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I am trying to create a simple c# application (my first attempt at c# so please be kind). I've created a form with a textbox to capture an "auth code", which is then validated and then a webclient fetches an xml file passing this auth code in to the request. The data sent back is parsed e.c.t.

What i want to do is once the xml comes back and ive done my checks to valid it is all fine. I want to close the first form and load up a second form where i will programmatically add the form components needed to display the xml data in a pretty format.

My problem is that im unable to get the second form to stay open (im no doubt invoking the second form in the wrong manner). Here's what i have:

// close current form
this.Close();

//open new form
xmlViewForm xmlView = new xmlViewForm();
xmlView.Show();

I'm sure you've spotted the mistake im making by now. but just to state the obvious for the sake of completeness, it closes the first form, opens the second, and then immediately the program exits (the second form flashes up for a second obviously).

I've tried a few things but none of them work (including using Application.Run(new xmlViewForm()); instead of instantiating the class and using the show() method. Obviously you know that doesn't work, and now i do too, although i dont understand c# even remotely enough to work out why.

Thanks for any help :)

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2 Answers 2

up vote 5 down vote accepted

The first thing that came to mind is that you are closing the form that you opened by calling Application.Run(new MyForm()) or something similar. This form has special significance; it is the "main form" of the application, and when closed, it signals to the application that the user wants to close the entire program, no matter how many other windows are open.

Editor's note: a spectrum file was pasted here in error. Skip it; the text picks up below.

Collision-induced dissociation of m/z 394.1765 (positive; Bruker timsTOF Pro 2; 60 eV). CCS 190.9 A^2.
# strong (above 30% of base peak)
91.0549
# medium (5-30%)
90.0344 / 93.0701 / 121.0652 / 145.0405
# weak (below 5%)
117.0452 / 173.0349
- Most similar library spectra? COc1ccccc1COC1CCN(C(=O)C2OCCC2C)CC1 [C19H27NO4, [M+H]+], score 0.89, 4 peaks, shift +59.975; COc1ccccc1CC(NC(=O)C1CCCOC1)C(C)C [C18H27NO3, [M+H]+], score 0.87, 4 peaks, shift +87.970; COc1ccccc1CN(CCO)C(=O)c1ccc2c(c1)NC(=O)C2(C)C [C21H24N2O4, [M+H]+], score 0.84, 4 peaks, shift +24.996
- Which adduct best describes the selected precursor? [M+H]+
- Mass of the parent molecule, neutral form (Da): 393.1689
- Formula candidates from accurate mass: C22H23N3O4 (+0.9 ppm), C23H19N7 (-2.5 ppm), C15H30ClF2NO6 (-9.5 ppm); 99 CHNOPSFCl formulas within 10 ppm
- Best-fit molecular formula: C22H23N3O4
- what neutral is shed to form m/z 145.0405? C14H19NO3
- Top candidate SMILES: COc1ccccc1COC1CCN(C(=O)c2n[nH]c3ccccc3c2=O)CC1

There are two possible fixes. First, and easiest, is simply to Hide() the form you don't want visible instead of calling Close() on it. Though invisible, it's still running, so the application doesn't close.

The second solution is to define a custom "application context" that should be run instead of the "default context" that is created by specifying a main form to watch. You do this by deriving a custom class from System.Windows.Forms.ApplicationContext. With this context specified, you can use it to control termination of the application based on something other than closure of the main form. Example code that launches two "main forms" and keeps track of whether both are still active can be found at the MSDN page for the class. You can do something similar by specifying Load and Close handlers for the main form, then passing them to the child form when the main form instantiates it, thus keeping a count of "open" forms, and closing out the full application when that number is zero. Just make sure the child form loads before closing the main form by calling childForm.Show() before this.Close().